Health-systems have various internal processes for getting and using evidence in their decisionmaking. All of the health-systems we spoke with have either centralized and standardized quality, safety, and process improvement functions within their health-system or have formed partnerships with other organizations to support these improvements. Health-systems recognize that evidence and improvement ideas can come from both the top down (from leadership to local level) as well as from the bottom up (local to leadership). One common process was to conduct searches themselves to obtain information and evidence from the literature. However, there was variation in how this information is obtained. Some of the larger health-systems have medical librarians and centralized committees to gather and disseminate this information. For smaller systems, it is more common that the local chief medical officers or clinical champions identify the information. Other processes for getting evidence include: using internal data to benchmark performance across the system and identify where improvements are needed; and forming subspecialty committees within the health-system to review information and make improvement recommendations within the subspecialty (e.g., cardiology, oncology, and orthopedics). Some of the challenges to the existing processes include: how to resolve conflicting information and whether the information applies to local needs; and how to know whether information is up-to-date. Health-systems feel the standard timeframe to generate systematic reviews is very long, which could hamper optimal utilization in decisionmaking.KIs generally feel that guidelines and systematic reviews are excellent sources of evidence and facilitate quality, safety, and process improvements. While some clinical experts in the health-systems prefer randomized clinical trials, most people in health-systems prefer the synthesized data in guidelines and systematic reviews. KIs generally prefer guidelines, especially those with treatment algorithms, because they are more actionable. KIs prefer evidence from systematic reviews to be summarized into short digestible summaries with the option to click on a link for the more detailed report. They also prefer systematic reviews from known entities and entities that do not have commercial bias. KIs suggest alerting people at multiple levels in a health-system when new evidence reports are available via email or listserv. Some KIs, especially those in small and rural health-systems, noted that they want to be able to obtain evidence in standard search engines, such as Google, rather than having to rely on literature databases. Some KIs felt that they could partner more closely with AHRQ to identify topics but felt that the prolonged turn-around time from topic generation until the report was available could be a barrier. The topics of greatest interest to health-systems varied, but some of the most common ones include: predictive analytics; high-value care; advance care planning, and care coordination.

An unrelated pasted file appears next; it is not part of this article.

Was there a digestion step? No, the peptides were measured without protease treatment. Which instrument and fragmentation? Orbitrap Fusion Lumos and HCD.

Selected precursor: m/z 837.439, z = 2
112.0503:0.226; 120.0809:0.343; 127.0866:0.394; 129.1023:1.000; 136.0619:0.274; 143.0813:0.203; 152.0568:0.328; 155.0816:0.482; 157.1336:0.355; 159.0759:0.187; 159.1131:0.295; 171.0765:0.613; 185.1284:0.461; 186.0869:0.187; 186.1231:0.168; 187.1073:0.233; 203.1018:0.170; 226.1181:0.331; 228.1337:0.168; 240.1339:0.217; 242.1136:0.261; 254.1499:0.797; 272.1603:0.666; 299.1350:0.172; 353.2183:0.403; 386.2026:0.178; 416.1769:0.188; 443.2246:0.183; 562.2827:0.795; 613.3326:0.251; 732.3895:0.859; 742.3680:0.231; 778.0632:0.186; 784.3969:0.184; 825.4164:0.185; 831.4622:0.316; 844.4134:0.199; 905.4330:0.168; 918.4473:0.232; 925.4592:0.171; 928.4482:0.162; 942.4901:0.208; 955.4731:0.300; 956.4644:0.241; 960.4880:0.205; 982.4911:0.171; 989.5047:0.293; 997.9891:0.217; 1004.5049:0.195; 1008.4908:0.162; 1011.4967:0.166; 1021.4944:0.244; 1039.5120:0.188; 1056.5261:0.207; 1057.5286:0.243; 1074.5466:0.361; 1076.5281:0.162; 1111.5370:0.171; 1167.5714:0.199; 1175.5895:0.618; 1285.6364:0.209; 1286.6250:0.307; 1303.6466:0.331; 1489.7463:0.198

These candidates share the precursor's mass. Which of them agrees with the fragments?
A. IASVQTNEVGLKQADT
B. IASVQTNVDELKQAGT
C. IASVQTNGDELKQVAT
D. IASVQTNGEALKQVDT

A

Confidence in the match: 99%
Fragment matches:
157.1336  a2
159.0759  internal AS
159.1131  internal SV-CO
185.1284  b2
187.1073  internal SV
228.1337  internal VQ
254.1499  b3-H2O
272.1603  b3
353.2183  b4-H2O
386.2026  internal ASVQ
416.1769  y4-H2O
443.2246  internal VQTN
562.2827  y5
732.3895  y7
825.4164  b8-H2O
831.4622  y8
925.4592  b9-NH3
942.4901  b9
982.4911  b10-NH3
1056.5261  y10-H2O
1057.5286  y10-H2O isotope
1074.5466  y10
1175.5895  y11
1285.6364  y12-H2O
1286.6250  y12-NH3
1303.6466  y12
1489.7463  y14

Recommendations and Conclusions